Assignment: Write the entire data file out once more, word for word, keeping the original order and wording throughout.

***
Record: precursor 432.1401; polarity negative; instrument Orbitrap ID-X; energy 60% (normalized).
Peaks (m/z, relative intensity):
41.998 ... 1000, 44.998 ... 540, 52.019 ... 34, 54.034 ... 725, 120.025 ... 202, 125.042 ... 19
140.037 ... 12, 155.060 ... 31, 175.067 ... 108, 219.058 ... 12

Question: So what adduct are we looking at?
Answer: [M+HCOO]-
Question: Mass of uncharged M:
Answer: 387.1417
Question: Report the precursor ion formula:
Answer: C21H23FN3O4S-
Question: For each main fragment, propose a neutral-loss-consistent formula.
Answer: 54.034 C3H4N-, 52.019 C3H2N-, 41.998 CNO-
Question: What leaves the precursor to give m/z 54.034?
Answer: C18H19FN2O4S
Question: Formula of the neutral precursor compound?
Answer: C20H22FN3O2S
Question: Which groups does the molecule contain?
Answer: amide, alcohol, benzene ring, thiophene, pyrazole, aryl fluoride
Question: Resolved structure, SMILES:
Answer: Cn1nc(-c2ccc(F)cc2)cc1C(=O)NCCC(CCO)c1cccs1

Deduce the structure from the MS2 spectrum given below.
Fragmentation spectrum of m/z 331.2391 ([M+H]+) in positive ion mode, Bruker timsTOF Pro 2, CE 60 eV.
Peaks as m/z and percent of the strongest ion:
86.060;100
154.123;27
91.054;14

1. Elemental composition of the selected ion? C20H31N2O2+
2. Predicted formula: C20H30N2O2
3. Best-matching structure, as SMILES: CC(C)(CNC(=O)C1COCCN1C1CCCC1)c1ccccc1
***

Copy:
Record: precursor 432.1401; polarity negative; instrument Orbitrap ID-X; energy 60% (normalized).
Peaks (m/z, relative intensity):
41.998 ... 1000, 44.998 ... 540, 52.019 ... 34, 54.034 ... 725, 120.025 ... 202, 125.042 ... 19
140.037 ... 12, 155.060 ... 31, 175.067 ... 108, 219.058 ... 12

Question: So what adduct are we looking at?
Answer: [M+HCOO]-
Question: Mass of uncharged M:
Answer: 387.1417
Question: Report the precursor ion formula:
Answer: C21H23FN3O4S-
Question: For each main fragment, propose a neutral-loss-consistent formula.
Answer: 54.034 C3H4N-, 52.019 C3H2N-, 41.998 CNO-
Question: What leaves the precursor to give m/z 54.034?
Answer: C18H19FN2O4S
Question: Formula of the neutral precursor compound?
Answer: C20H22FN3O2S
Question: Which groups does the molecule contain?
Answer: amide, alcohol, benzene ring, thiophene, pyrazole, aryl fluoride
Question: Resolved structure, SMILES:
Answer: Cn1nc(-c2ccc(F)cc2)cc1C(=O)NCCC(CCO)c1cccs1

Deduce the structure from the MS2 spectrum given below.
Fragmentation spectrum of m/z 331.2391 ([M+H]+) in positive ion mode, Bruker timsTOF Pro 2, CE 60 eV.
Peaks as m/z and percent of the strongest ion:
86.060;100
154.123;27
91.054;14

1. Elemental composition of the selected ion? C20H31N2O2+
2. Predicted formula: C20H30N2O2
3. Best-matching structure, as SMILES: CC(C)(CNC(=O)C1COCCN1C1CCCC1)c1ccccc1